HomeFrance and the German Question, 1945-1990

HomeFrance and the German Question, 1945-1990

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Published on Wednesday, January 23, 2013


Ce colloque s'intéressera à l'un des volets majeurs de la politique étrangère de la France durant la guerre froide : la question allemande. L'attitude des diplomates et des dirigeants français des IVe et Ve Républiques vis-à-vis de l'Allemagne ayant fait l'objet de nombreux travaux au cours de ces vingt dernières années, le colloque s'attachera à faire le point sur l'état de la recherche en la matière.



Few would dispute the fact that the German question was definitively closed on October 3rd, 1990 when Germany once again became a unified and fully sovereign country. For forty-five years, the German question was both a nexus of intricate issues relating to the much postponed settlement of Germany’s defeat in World War II and a fundamental interrogation on the desirable future(s) of Germany—or the two Germanys—in Europe and in the international system as a whole. It was, arguably, the most central issue throughout the Cold War, at least in Europe : “The German problem,” General Charles de Gaulle famously declared in 1965, “is the European problem.”

As such, the German question was central for all European powers, including of course the two superpowers, whose antagonistic relationship determined the fate of the divided country throughout the Cold War. Yet one country stands out as perhaps the most concerned of all : France. The factors explaining that country’s particular interest in—and influence over—the German question in that period are multiple. History, of course, is key : over the course of three quarters of a century, the Franco-German conflict had been responsible for three wars, including the two world wars. Solving the German question, from 1945 onward, could not be achieved without overcoming this conflict ; conversely, Franco- German reconciliation, in and of itself, was central to solving the German question. Another major factor behind the importance of the German question for France — and of France’s policies for Germany — had to do with the politics of European construction : to a large extent as a result of the foregoing, France and Germany, since 1950, have been the leading forces shaping the European community. The two countries thus created one of the most important preconditions for solving the German question and allowing for Germany’s unification peacefully. (Two other important preconditions, or sets of preconditions, were of course, respectively, the existence of NATO and the role of the United States, and European détente and the role of the Soviet Union.)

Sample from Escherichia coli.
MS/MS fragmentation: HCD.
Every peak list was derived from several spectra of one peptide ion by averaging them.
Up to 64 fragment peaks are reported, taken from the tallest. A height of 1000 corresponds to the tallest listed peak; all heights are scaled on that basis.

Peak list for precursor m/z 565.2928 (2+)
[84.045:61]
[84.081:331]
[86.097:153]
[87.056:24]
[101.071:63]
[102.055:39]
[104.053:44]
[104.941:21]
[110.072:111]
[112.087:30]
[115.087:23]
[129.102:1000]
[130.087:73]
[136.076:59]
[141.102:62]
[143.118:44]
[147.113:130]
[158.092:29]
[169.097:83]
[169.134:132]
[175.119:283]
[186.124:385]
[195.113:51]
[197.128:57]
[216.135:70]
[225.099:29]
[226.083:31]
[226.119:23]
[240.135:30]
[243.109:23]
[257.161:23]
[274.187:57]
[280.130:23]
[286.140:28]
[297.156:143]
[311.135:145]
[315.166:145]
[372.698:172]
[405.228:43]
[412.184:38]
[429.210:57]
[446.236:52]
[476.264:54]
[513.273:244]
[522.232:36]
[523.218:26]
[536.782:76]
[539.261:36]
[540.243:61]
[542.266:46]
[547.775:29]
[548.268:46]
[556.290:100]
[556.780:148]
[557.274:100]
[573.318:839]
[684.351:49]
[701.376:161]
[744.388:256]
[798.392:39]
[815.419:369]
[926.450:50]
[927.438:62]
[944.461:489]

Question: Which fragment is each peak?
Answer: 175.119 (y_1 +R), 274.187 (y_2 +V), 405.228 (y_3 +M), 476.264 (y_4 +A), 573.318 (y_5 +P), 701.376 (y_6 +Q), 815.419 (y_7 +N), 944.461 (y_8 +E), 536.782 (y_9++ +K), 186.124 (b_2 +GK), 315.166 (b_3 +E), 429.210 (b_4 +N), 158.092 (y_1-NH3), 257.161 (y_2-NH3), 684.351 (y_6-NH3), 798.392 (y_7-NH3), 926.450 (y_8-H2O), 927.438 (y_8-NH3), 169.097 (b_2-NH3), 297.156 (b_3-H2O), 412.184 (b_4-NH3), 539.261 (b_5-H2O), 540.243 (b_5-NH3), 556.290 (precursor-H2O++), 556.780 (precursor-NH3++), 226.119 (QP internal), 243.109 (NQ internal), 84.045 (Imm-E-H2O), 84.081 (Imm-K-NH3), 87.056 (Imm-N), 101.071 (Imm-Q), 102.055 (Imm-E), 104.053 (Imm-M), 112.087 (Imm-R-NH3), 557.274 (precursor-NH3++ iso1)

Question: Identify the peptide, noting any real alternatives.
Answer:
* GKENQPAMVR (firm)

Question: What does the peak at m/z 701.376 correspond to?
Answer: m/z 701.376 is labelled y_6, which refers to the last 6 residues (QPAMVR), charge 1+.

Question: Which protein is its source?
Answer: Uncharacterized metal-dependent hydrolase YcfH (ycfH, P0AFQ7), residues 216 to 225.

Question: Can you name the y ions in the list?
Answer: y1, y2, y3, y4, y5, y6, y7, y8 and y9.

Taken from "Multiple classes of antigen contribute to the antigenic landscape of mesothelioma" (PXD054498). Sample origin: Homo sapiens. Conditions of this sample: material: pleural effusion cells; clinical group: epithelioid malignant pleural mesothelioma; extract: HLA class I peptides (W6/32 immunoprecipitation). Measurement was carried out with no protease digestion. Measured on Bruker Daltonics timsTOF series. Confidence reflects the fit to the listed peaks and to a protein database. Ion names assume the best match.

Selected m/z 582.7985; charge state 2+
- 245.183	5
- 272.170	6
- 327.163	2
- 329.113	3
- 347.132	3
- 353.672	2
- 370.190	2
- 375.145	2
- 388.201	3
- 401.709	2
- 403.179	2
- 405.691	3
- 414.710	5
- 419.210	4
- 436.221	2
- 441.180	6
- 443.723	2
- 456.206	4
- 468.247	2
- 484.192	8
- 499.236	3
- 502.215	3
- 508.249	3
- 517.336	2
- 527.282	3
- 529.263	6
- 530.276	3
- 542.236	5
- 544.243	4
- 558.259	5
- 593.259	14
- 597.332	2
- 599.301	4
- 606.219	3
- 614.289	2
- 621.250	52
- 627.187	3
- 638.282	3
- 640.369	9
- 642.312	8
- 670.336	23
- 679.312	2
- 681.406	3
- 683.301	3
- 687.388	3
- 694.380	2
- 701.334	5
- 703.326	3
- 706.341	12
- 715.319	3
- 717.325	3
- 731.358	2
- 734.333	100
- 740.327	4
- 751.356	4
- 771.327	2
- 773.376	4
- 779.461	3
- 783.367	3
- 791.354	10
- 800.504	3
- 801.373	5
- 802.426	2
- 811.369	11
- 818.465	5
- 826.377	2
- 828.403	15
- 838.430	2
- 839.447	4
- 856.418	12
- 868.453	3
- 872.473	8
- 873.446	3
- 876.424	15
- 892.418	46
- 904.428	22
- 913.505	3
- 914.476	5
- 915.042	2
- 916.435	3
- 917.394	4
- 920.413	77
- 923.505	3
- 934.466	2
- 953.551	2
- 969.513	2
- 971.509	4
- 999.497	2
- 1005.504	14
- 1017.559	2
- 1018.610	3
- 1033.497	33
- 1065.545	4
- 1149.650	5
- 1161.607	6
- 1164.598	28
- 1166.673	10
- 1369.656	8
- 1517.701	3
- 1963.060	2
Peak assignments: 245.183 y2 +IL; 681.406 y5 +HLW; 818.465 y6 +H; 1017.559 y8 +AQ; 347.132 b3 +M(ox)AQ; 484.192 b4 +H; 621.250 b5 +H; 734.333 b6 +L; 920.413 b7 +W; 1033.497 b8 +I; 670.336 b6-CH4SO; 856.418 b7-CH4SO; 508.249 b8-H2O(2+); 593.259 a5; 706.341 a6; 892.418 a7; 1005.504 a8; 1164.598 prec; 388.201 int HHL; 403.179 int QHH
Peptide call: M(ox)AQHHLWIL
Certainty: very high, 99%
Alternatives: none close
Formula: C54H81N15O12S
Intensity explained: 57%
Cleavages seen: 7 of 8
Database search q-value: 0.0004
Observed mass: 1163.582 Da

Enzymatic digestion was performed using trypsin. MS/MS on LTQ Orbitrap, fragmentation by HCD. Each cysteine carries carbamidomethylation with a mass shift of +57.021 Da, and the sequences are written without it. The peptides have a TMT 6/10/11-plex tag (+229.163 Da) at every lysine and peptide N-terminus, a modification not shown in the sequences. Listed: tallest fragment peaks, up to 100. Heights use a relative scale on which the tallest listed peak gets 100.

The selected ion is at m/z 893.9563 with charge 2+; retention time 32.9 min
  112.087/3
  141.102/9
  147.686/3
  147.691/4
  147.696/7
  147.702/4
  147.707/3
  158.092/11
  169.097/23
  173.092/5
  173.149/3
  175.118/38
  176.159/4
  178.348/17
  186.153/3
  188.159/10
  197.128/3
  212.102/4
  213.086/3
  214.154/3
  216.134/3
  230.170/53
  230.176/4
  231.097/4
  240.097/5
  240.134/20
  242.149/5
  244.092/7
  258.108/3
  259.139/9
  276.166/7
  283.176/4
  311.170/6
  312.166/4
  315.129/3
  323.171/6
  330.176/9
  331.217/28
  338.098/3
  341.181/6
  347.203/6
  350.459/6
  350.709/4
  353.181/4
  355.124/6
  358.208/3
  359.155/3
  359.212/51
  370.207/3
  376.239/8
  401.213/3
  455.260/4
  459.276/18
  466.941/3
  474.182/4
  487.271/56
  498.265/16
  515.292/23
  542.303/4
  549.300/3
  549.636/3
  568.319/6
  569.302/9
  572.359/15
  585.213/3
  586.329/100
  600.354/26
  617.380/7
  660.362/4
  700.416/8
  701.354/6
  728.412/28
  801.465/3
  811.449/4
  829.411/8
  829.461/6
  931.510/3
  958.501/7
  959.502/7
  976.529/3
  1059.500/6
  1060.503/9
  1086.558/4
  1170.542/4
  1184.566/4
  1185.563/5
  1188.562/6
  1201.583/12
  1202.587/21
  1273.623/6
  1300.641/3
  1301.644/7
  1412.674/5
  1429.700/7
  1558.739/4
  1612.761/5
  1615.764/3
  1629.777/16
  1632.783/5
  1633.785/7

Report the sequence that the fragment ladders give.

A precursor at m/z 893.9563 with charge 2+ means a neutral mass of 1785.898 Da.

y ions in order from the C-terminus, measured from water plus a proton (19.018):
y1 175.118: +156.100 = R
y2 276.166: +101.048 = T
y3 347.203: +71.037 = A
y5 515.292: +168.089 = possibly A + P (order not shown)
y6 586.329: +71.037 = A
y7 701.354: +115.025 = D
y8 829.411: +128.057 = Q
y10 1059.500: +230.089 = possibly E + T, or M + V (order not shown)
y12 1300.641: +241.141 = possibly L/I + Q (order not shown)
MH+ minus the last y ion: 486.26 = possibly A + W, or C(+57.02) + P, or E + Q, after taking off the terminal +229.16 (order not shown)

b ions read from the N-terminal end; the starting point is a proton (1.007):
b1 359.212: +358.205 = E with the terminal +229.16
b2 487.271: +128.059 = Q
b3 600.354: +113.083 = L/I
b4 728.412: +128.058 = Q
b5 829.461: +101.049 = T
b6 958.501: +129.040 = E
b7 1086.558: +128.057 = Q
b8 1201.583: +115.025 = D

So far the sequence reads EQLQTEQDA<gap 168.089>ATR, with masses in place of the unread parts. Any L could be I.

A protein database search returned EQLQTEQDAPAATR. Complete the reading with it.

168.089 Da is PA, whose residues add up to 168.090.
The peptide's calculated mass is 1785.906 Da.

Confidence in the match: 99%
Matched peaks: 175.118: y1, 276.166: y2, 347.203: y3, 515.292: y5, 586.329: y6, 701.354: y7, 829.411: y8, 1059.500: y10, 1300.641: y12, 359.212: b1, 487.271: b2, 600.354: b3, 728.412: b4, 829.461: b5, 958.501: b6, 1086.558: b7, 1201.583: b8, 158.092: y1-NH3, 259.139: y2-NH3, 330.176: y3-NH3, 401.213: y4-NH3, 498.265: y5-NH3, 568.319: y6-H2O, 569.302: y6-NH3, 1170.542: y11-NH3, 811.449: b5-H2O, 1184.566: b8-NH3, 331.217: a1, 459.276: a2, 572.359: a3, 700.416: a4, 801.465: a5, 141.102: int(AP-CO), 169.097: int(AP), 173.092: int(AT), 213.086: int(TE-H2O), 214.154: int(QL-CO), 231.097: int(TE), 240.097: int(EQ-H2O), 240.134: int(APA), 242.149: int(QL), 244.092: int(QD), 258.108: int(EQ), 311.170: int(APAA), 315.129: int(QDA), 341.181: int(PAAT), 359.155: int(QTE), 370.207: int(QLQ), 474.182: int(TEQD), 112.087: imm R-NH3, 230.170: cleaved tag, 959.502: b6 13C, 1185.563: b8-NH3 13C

To be sure, France’s role in the German question has been the subject of considerable research, especially in the past twenty years. Yet systematic explorations of this matter both in its thematic breadth and chronological depth are scarce. The time has come for such an exploration. To a large extent, archival sources are now accessible for most of the period in most countries, including in France. Franco-German relations are no longer determined by this once vital consideration, thus allowing for a more detached treatment of this issue. In addition and even more importantly, the historiography has entered a phase of renewal. France’s policies with regard to the German question in that period are being revaluated, especially in the early decade (1945-1955) and in the final one (1981-1991). Relying on new archival material and/or new interpretations, historians have recently shown that these policies were far more significant and constructive than was previously believed, both in terms of accepting West Germany’s resurgence in the immediate post war period and in terms of eventually accepting German unification.


Pour les personnes désireuses d'assister au colloque, inscription obligatoire sur le site : http://www.univ-paris3.fr/france-and-the-german-question-1945-1990-178081.kjsp

Thursday, February 7th

13h30 Registration

14h00 Welcome addresses

  • Frédéric Bozo, Université Sorbonne-Nouvelle, Paris 3
  • Stefan Martens, Deutsches Historisches Institut Paris

1/ France, the “Long” Cold War, and the German Question

Chair: Stefan Martens, Deutsches Historisches Institut Paris

14h30 – 16h15 Panel 1

  • Lily Gardner Feldman, American Institute for Contemporary German Studies, Johns Hopkins University: “The Possibilities and Limits of Reconciliation with Germany during the Cold War”
  • Thomas Angerer, Universität Wien: “Banned From but Bound With: The Austrian Problem and the German Question in French perspective”
  • Matthieu Osmont, SciencesPo: “The French Ambassadors in Bonn and the German Question, 1955-1990”

Comment: Anne Deighton, University of Oxford

16h15 – 16h45 Coffee break

16h45 – 18h Panel 2